31 Days, 31 Lists: Day Eight – 2017 CaldeNotts
They can’t win a darn thing, and that’s the truth. Sorta. Each year picture books are considered and assessed by the Caldecott committee to determine which titles are the “most distinguished” contributions to the field of children’s literature. And every year truly beautiful contenders will fall by the wayside, winning nothing. Why? Because when the Caldecott was established American was very intent upon creating a children’s book award that celebrated Americans. Times have changed and we’re not quite so worried about our place in the world, but the stipulation remains. Caldecotts can only go to Americans. As such, this year we’ve seen books that, were they eligible, would carry home the gold the silver and any other precious metal you can name.
Full credit for the word “Caldenott” goes to the recent Calling Caldecott piece penned by Thom Barthlemess. There are some additional selections there, should you wish for more than this little posting.
2017 Caldenott Contenders
The Blue Hour by Isabelle Simler
I like to use the original covers, whenever possible. You’ve a lot of French imports to choose between in a given year. Yet few, I would guess, released in American in 2017 quite compare to what Simler has done here. If this is scratchboard art then it’s the finest, most elegant I’ve seen in years. Sometimes I just like to stare at the pictures and figure out how a person would go about making them at all. Sometimes.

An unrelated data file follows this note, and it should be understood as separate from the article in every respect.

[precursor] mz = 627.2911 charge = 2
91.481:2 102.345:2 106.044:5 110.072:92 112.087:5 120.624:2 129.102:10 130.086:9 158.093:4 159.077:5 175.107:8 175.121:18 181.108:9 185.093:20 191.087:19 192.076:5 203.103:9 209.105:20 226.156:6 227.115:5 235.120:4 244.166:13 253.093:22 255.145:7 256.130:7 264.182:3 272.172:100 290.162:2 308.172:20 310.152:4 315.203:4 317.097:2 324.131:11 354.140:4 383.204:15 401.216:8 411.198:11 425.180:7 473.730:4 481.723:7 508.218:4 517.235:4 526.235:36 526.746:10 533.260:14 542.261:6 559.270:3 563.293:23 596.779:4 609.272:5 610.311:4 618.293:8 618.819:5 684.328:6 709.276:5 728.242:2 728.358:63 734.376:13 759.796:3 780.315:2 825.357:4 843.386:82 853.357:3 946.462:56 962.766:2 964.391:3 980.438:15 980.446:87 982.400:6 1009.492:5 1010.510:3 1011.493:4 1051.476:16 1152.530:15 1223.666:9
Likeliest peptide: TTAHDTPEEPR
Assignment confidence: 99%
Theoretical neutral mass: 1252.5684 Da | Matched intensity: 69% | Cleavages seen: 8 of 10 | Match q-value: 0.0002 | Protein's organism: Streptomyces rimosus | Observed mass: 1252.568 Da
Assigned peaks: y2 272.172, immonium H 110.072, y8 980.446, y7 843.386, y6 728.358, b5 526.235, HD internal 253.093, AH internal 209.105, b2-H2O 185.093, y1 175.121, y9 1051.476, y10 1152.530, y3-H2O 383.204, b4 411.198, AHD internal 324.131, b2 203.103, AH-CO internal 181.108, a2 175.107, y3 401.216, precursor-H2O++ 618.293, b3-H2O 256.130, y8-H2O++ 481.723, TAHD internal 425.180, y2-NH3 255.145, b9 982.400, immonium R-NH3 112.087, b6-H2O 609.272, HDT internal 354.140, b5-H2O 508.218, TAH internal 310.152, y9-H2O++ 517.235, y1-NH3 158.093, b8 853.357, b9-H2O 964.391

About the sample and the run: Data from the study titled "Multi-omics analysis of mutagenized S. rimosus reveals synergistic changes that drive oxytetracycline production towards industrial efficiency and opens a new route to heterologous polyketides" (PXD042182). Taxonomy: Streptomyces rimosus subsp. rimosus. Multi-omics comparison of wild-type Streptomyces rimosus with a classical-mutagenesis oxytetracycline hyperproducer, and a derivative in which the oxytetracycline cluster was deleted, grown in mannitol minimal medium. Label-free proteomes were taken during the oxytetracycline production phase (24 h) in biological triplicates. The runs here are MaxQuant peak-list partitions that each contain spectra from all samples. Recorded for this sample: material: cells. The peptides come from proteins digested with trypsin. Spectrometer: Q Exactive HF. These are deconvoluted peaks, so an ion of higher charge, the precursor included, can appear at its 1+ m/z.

Home in the Rain by Bob Graham
Call me a dreamer. I know that Graham isn’t a usual Caldenott contender, and the reasons are clear. He does a similar style with every book, and he goes in for tiny human moments. Still, the man isn’t afraid of great sweeping aerial views and implications far above and beyond the small events being captured on his pages. This was such a lovely book this year, and he just doesn’t get enough credit for how he puts these stories together. That is all.
My Valley by Claude Ponti, translated by Alyson Waters
If this book looks a touch familiar that may have something to do with the fact that it was featured on the 100 Scope Notes Year in Miscellanea under the heading “Weirdest Book of the Year”. He’s not wrong, and you’ll note that he highly recommends it. I do too. But I’d argue that the imagery isn’t so much psychedelic as infused with its own set of rules and expectations. Everything that happens in this book is completely logical within the confines of the narrative. That’s part of the reason I like it so much. Dreams have dream logic. This book has valley logic, and once you understand the rules you can just go along with it. Plus those breathtaking vistas and details are to die for. No doubt about it. If this book were originally American it would spark much discussion.
On a Magical Do-Nothing Day by Beatrice Alemagna, translated by Jill Davis